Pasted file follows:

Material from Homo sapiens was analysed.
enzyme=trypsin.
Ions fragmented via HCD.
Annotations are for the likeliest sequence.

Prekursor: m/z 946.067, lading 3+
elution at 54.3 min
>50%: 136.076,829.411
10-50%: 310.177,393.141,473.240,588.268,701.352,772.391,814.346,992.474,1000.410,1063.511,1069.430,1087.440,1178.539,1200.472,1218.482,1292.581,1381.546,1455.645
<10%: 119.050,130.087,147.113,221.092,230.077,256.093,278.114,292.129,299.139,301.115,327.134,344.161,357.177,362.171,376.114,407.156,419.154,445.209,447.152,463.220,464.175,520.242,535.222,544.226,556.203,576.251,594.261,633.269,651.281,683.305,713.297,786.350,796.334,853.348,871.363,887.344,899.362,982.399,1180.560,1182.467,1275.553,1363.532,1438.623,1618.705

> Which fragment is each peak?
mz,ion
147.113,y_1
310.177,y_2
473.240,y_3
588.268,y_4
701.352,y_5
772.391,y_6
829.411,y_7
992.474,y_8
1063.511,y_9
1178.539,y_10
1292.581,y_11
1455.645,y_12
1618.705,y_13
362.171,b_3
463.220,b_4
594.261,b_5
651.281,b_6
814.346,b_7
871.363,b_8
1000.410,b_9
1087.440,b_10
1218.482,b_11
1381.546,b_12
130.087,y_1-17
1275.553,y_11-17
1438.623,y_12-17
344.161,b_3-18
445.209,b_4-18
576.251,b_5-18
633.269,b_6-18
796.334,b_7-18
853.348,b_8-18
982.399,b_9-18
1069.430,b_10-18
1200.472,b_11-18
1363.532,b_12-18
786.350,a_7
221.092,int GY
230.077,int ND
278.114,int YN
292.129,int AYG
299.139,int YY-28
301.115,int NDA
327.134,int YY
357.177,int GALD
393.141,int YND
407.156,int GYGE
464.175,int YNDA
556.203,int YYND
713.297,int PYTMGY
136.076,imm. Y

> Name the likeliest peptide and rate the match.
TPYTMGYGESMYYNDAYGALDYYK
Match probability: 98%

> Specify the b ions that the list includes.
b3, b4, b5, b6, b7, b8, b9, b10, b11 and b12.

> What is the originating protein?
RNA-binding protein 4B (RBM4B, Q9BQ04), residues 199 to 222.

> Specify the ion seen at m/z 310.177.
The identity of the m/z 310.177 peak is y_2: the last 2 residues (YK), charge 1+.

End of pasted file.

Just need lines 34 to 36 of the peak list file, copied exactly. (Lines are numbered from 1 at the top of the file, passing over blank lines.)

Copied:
1381.546,b_12
130.087,y_1-17
1275.553,y_11-17